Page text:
Sir Winston Leonard Spencer Churchill
Blenheim, 30 November 1874 – London, 24 January 1965
Winston Churchill was a British politician descended from one of the greatest English aristocratic families, that of the Dukes of Marlborough.
Born on 30 November 1874, Winston Churchill was a mediocre student until he was admitted to Sandhurst military school in 1893. He graduated 20th out of 130 in 1896.
He fought against the Spanish in Cuba, India and Sudan, where he signed up with General Kitchener in 1898. In 1899, during the Second Boer War in South Africa, he was taken prisoner and managed to escape, an incredible story applauded by the domestic and international press. From then on, half officer and half journalist, he wrote lively, expressive articles that were highly appreciated, opening the doors to the House of Commons to him in 1900.
Elected to Parliament as a Conservative in 1900, he left the party and joined the Liberals in 1904, with whom he began a brilliant political career – he was appointed Under-Secretary of State for the Colonies in 1905, Trade Minister in 1908 and Home Minister in 1910.
In 1908, he met and married Clementine Hozier, with whom he had five children.
In 1911, at thirty-seven, he became First Lord of the Admiralty. He held this position at the outbreak of World War I.
In 1915, he prepared a Franco-British naval expedition against Turkey, Germany’s ally, to occupy the Dardanelles and to open up communication with Russia. But the landing at Gallipoli, in the spring of 1915, was an outright disaster that forced him to leave the government and nearly destroyed his career once and for all. He then briefly served on the French Front, commanding the 6th Battalion of the Royal Scots Fusiliers, but Lloyd George called him back to the government, entrusting him with the portfolio of Minister for Munitions (1917), then Secretary of State for War and Secretary of State for Air (1918-1921).
With the Liberal Party’s loss in 1922, Churchill lost his seat in Parliament. He returned to the Conservative Party, which welcomed him back with no hard feelings in 1924, naming him Chancellor of the Exchequer.
In the 1930s, he repeatedly warned, in vain, of the threat posed by Hitler’s Germany.
Thus, when Chamberlain signed the Munich Agreement in 1938, he said, "You were given the choice between war and dishonour. You chose dishonour, and you will have war."
In September 1939, Churchill was once again appointed First Lord of the Admiralty. After Neville Chamberlain’s resignation on 10 May 1940, he became Prime Minister of the United Kingdom. He proved to be a veritable war leader, firmly resolved to lead his country to victory and, in his inaugural speech before the House of Commons, announcing the dark days of the Battle of Britain, he declared, "I have nothing to offer but blood, toil, tears, and sweat".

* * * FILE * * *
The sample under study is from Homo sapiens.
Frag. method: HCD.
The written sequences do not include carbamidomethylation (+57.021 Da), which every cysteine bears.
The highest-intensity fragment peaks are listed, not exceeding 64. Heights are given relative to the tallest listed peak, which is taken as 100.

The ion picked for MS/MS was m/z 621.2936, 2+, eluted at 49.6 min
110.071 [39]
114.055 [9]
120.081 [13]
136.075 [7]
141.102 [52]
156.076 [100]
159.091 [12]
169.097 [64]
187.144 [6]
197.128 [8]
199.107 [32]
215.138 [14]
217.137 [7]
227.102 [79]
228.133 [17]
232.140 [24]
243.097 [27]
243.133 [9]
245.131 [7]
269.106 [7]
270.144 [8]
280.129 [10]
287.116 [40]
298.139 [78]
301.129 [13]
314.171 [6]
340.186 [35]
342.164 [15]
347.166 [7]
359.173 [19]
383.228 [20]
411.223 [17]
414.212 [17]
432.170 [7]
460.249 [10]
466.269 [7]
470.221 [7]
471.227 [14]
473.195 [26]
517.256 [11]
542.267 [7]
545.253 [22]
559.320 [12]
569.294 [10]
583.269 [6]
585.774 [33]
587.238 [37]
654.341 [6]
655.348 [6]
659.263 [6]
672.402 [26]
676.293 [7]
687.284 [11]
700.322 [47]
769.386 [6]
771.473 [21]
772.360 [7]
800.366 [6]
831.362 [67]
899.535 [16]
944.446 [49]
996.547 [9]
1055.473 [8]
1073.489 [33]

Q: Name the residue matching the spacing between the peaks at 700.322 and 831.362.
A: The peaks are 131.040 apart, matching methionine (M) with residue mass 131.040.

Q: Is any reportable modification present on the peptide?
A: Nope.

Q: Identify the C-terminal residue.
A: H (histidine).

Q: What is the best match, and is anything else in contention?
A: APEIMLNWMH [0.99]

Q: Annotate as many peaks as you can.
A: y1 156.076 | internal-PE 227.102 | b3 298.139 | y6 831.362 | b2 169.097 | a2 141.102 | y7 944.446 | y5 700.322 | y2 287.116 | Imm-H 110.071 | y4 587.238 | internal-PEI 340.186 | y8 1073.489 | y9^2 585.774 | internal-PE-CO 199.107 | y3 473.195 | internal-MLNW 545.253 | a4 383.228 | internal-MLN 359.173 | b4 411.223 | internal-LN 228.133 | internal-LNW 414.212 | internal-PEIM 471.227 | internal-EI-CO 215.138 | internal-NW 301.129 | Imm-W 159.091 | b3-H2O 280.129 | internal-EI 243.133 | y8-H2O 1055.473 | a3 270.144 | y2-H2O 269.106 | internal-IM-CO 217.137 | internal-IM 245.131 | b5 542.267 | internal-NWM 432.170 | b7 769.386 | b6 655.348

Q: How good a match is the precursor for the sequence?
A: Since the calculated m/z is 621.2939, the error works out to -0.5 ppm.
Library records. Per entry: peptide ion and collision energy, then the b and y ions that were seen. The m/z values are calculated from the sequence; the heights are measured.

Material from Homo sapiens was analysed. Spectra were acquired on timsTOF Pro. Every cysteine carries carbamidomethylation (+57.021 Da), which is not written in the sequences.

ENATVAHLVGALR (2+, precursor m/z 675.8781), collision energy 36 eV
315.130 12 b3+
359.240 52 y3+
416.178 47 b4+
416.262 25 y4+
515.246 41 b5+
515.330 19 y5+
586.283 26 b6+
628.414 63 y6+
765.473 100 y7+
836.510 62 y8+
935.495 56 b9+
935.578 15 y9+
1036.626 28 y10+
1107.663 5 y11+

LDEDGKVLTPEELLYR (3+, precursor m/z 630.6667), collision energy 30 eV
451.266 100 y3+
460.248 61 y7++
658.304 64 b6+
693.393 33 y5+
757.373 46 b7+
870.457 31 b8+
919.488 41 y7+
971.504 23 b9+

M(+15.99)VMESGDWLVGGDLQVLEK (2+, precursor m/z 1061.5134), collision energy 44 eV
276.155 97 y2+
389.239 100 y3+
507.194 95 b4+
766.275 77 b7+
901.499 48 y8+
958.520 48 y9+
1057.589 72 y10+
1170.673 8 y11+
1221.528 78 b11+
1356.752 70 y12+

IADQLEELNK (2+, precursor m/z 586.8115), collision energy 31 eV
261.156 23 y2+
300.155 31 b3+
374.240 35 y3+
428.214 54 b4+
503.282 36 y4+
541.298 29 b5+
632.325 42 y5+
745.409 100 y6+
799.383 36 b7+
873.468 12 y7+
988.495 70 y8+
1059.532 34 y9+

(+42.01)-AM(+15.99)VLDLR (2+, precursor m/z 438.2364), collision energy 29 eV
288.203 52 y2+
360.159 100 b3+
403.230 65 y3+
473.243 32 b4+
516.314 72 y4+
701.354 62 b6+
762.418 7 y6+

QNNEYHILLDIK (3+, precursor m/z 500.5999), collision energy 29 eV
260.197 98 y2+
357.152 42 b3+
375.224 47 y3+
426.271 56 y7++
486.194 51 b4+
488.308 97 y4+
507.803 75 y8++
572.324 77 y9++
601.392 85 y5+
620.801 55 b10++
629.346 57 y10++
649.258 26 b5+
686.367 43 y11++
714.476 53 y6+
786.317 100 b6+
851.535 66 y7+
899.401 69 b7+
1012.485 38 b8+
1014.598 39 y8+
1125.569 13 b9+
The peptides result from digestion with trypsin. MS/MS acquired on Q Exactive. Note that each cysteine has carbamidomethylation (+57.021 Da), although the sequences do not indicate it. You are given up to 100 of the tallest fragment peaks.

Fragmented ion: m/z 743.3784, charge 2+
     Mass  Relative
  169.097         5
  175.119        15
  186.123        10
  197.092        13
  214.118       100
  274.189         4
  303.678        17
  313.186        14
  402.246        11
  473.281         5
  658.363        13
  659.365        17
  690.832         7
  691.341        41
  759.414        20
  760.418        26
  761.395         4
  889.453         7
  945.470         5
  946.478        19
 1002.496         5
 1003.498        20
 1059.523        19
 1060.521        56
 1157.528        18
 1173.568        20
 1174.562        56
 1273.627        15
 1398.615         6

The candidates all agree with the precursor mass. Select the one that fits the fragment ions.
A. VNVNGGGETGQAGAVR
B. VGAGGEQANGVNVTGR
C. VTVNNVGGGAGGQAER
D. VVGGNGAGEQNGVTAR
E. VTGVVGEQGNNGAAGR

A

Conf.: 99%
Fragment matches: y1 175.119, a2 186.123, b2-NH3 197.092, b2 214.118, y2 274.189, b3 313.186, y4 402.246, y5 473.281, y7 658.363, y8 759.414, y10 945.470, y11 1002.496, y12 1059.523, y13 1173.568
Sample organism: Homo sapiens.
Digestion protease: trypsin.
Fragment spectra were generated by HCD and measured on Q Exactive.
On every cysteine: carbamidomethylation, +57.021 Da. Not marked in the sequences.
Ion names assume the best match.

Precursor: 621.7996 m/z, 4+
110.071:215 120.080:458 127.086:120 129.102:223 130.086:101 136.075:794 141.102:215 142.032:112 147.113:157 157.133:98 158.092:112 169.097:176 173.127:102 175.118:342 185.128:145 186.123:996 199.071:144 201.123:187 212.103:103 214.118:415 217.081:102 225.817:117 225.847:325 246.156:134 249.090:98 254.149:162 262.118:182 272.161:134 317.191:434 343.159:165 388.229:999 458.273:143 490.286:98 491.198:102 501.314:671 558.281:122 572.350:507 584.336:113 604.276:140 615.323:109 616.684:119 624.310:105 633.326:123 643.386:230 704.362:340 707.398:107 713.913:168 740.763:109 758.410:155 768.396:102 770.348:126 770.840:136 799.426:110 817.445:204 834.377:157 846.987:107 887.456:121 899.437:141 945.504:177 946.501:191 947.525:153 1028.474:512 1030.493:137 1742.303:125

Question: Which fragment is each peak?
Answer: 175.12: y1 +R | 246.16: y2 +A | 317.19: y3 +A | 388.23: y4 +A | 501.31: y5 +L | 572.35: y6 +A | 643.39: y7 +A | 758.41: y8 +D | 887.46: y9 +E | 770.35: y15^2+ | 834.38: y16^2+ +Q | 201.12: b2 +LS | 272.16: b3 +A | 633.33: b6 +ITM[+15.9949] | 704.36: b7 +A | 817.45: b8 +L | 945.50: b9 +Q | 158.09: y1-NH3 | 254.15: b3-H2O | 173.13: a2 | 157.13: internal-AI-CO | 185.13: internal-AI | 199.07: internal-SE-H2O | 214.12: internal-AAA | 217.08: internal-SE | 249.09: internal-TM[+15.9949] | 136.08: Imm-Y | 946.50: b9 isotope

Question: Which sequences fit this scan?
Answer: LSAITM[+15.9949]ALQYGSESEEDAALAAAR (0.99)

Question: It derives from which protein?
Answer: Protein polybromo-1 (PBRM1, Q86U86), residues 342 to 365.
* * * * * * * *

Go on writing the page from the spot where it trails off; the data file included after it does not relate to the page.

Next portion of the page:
At the age of 66, Churchill had managed to reach the summit of power for the first time, and he was to remain there until the end of the conflict. He played a crucial role in supporting the morale of the British. The man with his incisive speeches, his cigar and his ‘V for Victory” came to symbolise Britain’s resistance against Nazism. He organised the evacuation of the Dunkirk pocket, allowed de Gaulle to launch his famous “Appel du 18 Juin”, exalted the tenacity of the British people during the Battle of Britain ("Never in the field of human conflict was so much owed by so many to so few", Speech to the House of Commons, 20 August 1940), and made victory a non-negotiable necessity.
He had always been for cooperation with France, even though his relations with the leader of the Free French were often difficult despite the mutual respect the two men had for each other, but he did not hesitate to sink the French fleet at Mers el-Kébir to keep it from falling into Axis hands. Likewise, even though he was a fervent anti-Communist, he extended a hand to Stalin when the USSR was attacked by Germany on 22 June 1941, while signing the Atlantic Charter with Roosevelt in August 1941.
All his policies focused on a single goal – resisting Nazism and defeating Hitler, no doubt making him one of the main artisans of the allied victory.
At the end of the war, Churchill tried to convince Roosevelt to adopt a firmer attitude toward the USSR, but he was unable to stop the division of Europe between the Soviets and the Americans at the Yalta Conference in Ukraine.
In 1945, the elections were won by the Labour Party. Churchill became the leader of the Conservative opposition, denouncing the “Iron Curtain” in 1946 and insisting on the importance of the Commonwealth and privileged relations with the United States.
He was re-elected Prime Minister in 1951, turning the position over to Anthony Eden in April 1955. He dedicated the last years of his life to painting and literature.
Awarded the Nobel Prize in literature in 1953, Sir Winston Churchill wrote many books, including his War Memoirs (1948-1954), a priceless testimony to his extraordinary tenacity during one of the darkest periods in the history of Great Britain and the free world.
He died of a stroke in London on 24 January 1965, at the age of 90.